The economics and politics of u s agricultural policy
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The Economics and Politics of U.S. Agricultural Policy . James Dunn Pennsylvania State University. Since 1990, 17% of political contributions from agriculture have come from sugar growers. Sugar is less than 1% of agricultural output. Impact of technological change in agriculture. History.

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The Economics and Politics of U.S. Agricultural Policy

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The Economics and Politics of U.S. Agricultural Policy

James Dunn

Pennsylvania State University


Since 1990, 17% of political contributions from agriculture have come from sugar growers. Sugar is less than 1% of agricultural output


Impact of technological change in agriculture


History

  • Started in 1930s as temporary measure

  • Political support remained after depression

  • Farm problems recur regularly

  • Lots of programs – I’ll talk about price and income programs


Economics of Agricultural Policy

  • Idea- raise farm incomes, end farm failures

  • Give one time boost

  • Doesn’t work in long run

  • Doesn’t stop farm exit

  • Subsidize large farms more

  • Subsidize rich at expense of others -average farm family has higher income and much higher wealth than the average US household


Types of Policies

  • Simple price supports – create surplus that must be purchased and sold at loss – usually exported - expensive

  • Quotas – limit production – make it difficult to expand – quota gains value if sold


Price support

Government purchases


Purchases

  • What do you do with the surplus you buy?

  • If you give it away what about the farmers trying to compete with free food?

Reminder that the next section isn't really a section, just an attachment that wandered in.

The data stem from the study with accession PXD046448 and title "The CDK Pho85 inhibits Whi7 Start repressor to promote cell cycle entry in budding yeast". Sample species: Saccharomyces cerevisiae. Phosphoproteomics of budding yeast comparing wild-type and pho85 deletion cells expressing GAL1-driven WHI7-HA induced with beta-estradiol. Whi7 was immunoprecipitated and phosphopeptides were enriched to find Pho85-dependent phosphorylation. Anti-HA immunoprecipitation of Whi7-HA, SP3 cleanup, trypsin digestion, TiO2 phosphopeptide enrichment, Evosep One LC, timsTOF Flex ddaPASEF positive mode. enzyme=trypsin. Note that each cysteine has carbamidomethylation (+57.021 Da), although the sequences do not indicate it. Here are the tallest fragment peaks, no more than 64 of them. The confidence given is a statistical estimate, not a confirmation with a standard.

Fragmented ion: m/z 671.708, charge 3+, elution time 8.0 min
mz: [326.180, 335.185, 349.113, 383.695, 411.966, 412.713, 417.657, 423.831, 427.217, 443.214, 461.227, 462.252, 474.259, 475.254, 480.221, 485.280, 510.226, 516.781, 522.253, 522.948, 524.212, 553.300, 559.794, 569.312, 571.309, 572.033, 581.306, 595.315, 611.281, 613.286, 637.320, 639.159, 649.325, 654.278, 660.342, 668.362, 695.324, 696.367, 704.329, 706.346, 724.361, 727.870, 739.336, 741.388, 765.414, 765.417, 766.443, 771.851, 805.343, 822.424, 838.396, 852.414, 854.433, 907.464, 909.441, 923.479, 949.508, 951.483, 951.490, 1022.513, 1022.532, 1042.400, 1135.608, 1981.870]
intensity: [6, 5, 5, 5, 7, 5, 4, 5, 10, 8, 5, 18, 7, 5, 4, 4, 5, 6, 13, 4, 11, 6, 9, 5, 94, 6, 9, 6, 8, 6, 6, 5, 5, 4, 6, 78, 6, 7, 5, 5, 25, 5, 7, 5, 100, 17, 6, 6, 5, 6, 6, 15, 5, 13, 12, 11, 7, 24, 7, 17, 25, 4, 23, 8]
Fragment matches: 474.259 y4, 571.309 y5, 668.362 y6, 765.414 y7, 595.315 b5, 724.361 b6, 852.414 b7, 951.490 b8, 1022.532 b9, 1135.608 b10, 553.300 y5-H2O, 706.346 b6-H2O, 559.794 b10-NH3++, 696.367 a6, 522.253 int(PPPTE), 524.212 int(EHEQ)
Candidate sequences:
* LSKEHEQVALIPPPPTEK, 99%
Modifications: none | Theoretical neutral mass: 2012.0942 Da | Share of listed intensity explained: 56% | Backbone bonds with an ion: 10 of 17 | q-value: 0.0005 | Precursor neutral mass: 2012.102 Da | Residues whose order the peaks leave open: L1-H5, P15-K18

Quota


Capitalization of Programs

  • Farmers learn program will continue

  • Price of land and cows and other specialized assets reflects value to best farmers

  • Artificially high milk prices drive up prices of cows

  • worst farmers still lose money


Dairy Cows

  • If milk price is high, what happens to price of cows?

  • Who will pay the most?

  • Do higher cost farmers make any money?


Rentable Quota

  • Who will pay the most to rent the quota?

  • How much will they pay?

  • Who will pay the least rent?

  • How much will they pay?

  • Who makes money?

  • Quota in Canada is $20,000/cow


Cash Farm Income and Government Payments


Agricultural Subsidies


Loss of markets

  • Price supports reduce competitiveness in international markets, e.g., loss of soybean exports to Brazilian producers

  • Higher prices stimulate substitution by other commodities in consumption, e.g., high fructose corn syrup (sugar)


Some important points

  • Very few farmers

  • House of Representatives based on population – disproportionately urban

  • Senate – two members per state – more rural interests represented

  • Often control of Congress very close

    • in 2008

    • Senate 49-49-2 (independents caucus w/ Dems)

    • House 232 -200 (3 vacant)


Congress Now

  • Senate –

    • 54 Democrats

    • 4

    • 6 Republicans

  • House of Representatives

    • 232 Republicans

    • 200 Democrats

    • 3 vacant


Other Points

  • Farmers vote together

  • In a close election farm vote can be very important

  • No one wants to tell farmers no


The Coalition

  • Farmers

  • Consumers

  • Environmentalists

  • Other food sector participants, e.g., fertilizer companies, other agribusiness


2013 Senate Ag Committeewhite Democrat, blue Republican, white both


Program Commodities

  • Feed grains – mostly corn

  • Oil seeds – mostly soybeans

  • Wheat

  • Cotton, rice, sugar, peanuts

  • Dairy products

  • Wool, mohair, honey, dry peas

  • 13% of Farm Bill spending


Bio-Fuels

  • Subsidies for corn from ethanol

  • Loans for bio-refineries

  • Corn and soybean prices are very high

  • Vegetable oil prices very high

  • Very little savings in petroleum use


Geographic distribution of government payments as a proportion of gross cash income from farming

Source:USDA

Source: USDA


Policy and GATT

  • Small countries walked out in Cancun.


Policy and freer trade

  • Free trade agreement with Australia (January 1, 2005)

  • Duties on most industrial goods eliminated

  • Special treatment for agriculture, especially sugar and dairy products

  • Central American Free Trade Agreement was held up over agriculture (sugar) but passed in 2005

  • NAFTA disputes - many over agriculture (tomatoes, sugar)


Concluding Comments

  • Not a big success

  • Very costly

  • Extremely important politically – domestically and internationally

  • With close elections – won’t go away –very important in government shutdown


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